In a 10-inch ovenproof skillet, caramelize the onions as per the recipe. When done, remove from heat, add cherry tomatoes to the skillet and stir to combine. Cut a pastry disc slightly larger than the skillet from one slightly defrosted sheet of the puff pastry and place it on top of the skillet mixture, tucking the edges down around the ingredients. Cut several small slits/vents in the top of the pastry and bake in a 425-degree oven for about 30 minutes until the crust is puffed and golden brown. Allow to cool slightly and when manageable invert the pan onto a serving plate. Serve warm splashed with the vinaigrette.

To everything there is a season.

Cherry Tomato Tart with Caramelized Shallots and Basil Vinaigrette

For the tart shell:

1½ cups all-purpose flour
Pinch salt
7 tablespoons cold unsalted butter, cubed
½ cup cold heavy cream

For the vinaigrette:

½ cup extra virgin olive oil
1½ tablespoon white wine vinegar
1 tablespoon water
1 small shallot peeled and roughly chopped
2 cups fresh basil leaves, roughly chopped and loosely packed
Salt and pepper (to taste)

For the filling:

4 tablespoons butter
6 large shallots, peeled and sliced thin
1 teaspoon dried thyme
1 teaspoon sugar
Juice of one lemon
2 tablespoons Dijon mustard
2 pints cherry and/or grape tomatoes (multi-colored is good)

For the tart shell: In a food processor, pulse the flour and butter until mixture resembles coarse meal. Add cream and pulse until the dough nearly comes together. Turn out onto a floured work surface and knead a few times. Cover in plastic wrap and refrigerate for at least 30 minutes or overnight.

While the dough rests, prepare the vinaigrette: Process all ingredients for the vinaigrette in a blender on high speed, 15 to 30 seconds until smooth. Season with salt and pepper reserve.

When ready to bake, butter a 10-inch fluted tart pan (with removable bottom). Preheat oven to 350 degrees. On a floured surface, roll dough out to a 14-inch round. Press the round into the tart pan, trim off excess and crimp edges into the pan with your fingers. Chill the composed pan and dough in the freezer for about 15 minutes.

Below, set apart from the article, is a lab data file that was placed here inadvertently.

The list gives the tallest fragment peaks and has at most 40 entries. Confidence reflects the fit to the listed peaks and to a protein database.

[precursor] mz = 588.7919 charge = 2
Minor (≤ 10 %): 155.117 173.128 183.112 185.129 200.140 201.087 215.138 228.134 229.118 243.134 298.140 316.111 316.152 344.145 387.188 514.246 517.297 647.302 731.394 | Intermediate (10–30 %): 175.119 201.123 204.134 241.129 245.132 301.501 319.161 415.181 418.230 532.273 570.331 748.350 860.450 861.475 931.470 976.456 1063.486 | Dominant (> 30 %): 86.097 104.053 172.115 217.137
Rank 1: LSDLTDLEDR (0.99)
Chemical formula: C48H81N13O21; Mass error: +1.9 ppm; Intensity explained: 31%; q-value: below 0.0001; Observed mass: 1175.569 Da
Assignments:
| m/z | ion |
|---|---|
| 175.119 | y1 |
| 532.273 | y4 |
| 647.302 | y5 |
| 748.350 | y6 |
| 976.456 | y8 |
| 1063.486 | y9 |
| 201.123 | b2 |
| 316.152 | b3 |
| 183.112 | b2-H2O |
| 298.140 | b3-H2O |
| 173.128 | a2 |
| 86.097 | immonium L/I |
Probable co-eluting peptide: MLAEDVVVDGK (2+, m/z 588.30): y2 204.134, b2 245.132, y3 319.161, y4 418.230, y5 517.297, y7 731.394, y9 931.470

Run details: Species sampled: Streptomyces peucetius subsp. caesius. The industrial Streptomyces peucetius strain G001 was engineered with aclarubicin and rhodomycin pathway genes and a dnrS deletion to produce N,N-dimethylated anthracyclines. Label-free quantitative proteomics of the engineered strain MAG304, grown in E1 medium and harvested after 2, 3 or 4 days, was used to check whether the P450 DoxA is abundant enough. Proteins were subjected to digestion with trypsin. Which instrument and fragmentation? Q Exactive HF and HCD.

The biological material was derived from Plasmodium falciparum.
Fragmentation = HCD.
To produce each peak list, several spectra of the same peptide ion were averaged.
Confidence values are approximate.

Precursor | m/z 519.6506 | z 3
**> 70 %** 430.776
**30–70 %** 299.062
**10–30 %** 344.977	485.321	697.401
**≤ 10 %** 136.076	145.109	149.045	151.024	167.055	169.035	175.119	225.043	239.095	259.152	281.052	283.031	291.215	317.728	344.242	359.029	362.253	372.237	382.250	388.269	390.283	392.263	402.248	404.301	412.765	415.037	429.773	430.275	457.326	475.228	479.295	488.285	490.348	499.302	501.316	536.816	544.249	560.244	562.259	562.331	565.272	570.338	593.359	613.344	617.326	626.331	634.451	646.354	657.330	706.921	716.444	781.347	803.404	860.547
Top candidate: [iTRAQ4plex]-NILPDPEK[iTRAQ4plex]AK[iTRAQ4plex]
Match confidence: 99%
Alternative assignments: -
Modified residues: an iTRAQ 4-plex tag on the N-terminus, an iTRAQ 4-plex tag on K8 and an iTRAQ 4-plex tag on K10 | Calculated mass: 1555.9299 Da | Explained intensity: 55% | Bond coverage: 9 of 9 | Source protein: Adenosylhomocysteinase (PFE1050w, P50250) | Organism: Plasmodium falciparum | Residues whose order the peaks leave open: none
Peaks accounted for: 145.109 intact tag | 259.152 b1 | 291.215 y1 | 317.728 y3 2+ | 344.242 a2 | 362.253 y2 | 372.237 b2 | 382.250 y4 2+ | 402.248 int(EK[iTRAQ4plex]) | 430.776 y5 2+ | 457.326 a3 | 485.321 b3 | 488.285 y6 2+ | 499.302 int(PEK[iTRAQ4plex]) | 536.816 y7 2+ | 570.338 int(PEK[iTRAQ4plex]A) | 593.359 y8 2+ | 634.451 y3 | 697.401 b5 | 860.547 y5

Line the chilled crust foil and fill with pie weights or dried beans. Blind bake for about 25 minutes, turning pan about halfway through. Remove foil and bake for another 5 to 10 minutes until the bottom begins to barely color. When done, cool on a wire rack for an hour while you prepare the filling.

For the filling: Melt butter in a skillet over medium heat. Add sliced shallots and thyme; sprinkle with sugar. Cook, stirring, until shallots begin to caramelize (about 15 min.). Add lemon juice and cook until liquid evaporates. Season to taste with salt and pepper. Set aside and allow to cool.

When tart shell is cool, carefully spread Dijon mustard on the bottom. Evenly spread the caramelized shallots over the mustard. Top with cherry tomatoes packed tight enough to fill the shell in one layer. Return filled tart to 350-degree oven and bake for one hour, checking and turning pan every 15 minutes or so. Bake for up to another half-hour, checking more often for as long as it takes for tart shell to brown evenly and tomatoes to blister.

When done, allow to cool for about 30 minutes. Remove from pan to serving plate. Before serving drizzle with basil vinaigrette and serve warm.